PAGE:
Written by Jack Boardman
Building Muscle With Just A Barbell
Looking to make gains but limited to just a barbell? The lack of equipment and gym surroundings might lead you to believe that you can’t get a proper session. You’d be wrong – a barbell workout could be everything you need for an all-over body training session.
Whether you’re a beginner or more advanced at lifting, or if you consider yourself a bodybuilder or just generally into the gym, a barbell may seem a very specified piece of kit with limits when it comes to a touch of ingenuity or diversity in your training.
Among the most common uses for a barbell is the bench press, with many people simply using it to build their chest, and presuming the only muscles worked are the pecs. However, this basic movement and popular staple in many gym rat’s training regimen, works several more muscles than just the chest. Sure, it is popular for chest building for a reason – and should be your number one go to exercise after press-ups for shredded pecs, but many people aren’t aware they’re also working your deltoids, triceps brachii when pushing, biceps brachii when lowering, latissimus dorsi and quadriceps.
This line of thinking will open up your weekly workout plan in ways you perhaps hadn’t considered before. How? Well, now you know that bench pressing not only builds your pecs, you could incorporate chest day into other muscles you want to develop. For example, throw in a tricep exercise or two after working your chest.
Further to this, you could explore muscle-fatiguing exercises. This is best utilised when used at the end of a session. Using the example of the bench press again, this would mean loading a high percentage of your one rep max onto the barbell and pressing three-five sets of three-to-five reps. You should do this strength and muscle-building work at the start of a session when your muscles are best rested. The idea with muscle fatiguing is to lift a higher number of reps of a more moderate weight.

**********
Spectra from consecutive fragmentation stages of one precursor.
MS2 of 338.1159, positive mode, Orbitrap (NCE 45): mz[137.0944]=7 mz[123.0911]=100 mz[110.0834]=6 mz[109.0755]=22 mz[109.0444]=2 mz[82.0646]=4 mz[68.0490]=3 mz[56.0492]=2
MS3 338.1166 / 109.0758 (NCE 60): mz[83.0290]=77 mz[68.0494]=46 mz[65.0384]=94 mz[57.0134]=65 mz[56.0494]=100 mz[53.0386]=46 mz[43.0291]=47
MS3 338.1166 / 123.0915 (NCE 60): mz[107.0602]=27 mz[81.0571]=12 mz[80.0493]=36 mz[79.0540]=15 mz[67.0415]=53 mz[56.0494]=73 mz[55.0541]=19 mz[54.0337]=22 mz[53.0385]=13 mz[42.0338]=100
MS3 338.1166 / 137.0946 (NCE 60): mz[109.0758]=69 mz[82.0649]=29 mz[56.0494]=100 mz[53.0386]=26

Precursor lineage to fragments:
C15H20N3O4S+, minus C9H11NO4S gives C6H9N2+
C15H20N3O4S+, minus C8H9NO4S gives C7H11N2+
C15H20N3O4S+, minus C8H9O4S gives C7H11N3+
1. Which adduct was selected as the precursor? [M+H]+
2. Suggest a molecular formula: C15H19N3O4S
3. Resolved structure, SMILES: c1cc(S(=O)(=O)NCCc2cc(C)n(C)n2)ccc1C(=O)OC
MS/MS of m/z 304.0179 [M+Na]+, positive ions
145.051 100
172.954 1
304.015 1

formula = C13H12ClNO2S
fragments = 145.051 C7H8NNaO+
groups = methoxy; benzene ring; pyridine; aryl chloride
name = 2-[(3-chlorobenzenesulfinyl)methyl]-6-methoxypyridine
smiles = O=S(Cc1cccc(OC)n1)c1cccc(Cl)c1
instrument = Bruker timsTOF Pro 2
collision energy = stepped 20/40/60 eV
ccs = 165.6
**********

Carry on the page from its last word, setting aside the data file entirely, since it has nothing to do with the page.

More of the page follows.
In the context of a barbell-only workout, pick a muscle you’d like to develop and place it at the beginning of your session – and then also end on this workout with three-four sets of eight-15 reps depending on your ability to recover and experience as a weightlifter.
If you are looking to build mass muscle, a barbell could be everything you need. It is true that dumbbells are best for symmetry, balance and isolated muscle building that allows a more natural movement – particularly for your arms. However, when it comes to muscle building, ingenuity isn’t key. Instead, compound lifts and basic movements are best, allowing you to increase the amount of weight you lift over time.
- Standing upward row
- Shoulder press
- Shoulder shrug
- Bench press
- Close grip press
- Bicep curl
With the above list you can effectively exercise every major muscle group, but when it comes to planning, consider which movements will channel which muscles. For example, shoulder shrugs and standing upward rows will be highly effective when you do higher reps at the end of a session that begins with shoulder pressing, so as to build your shoulders and the top of your back.
Any press will mean building your triceps, so consider making a close grip press your session-ending high-rep workout.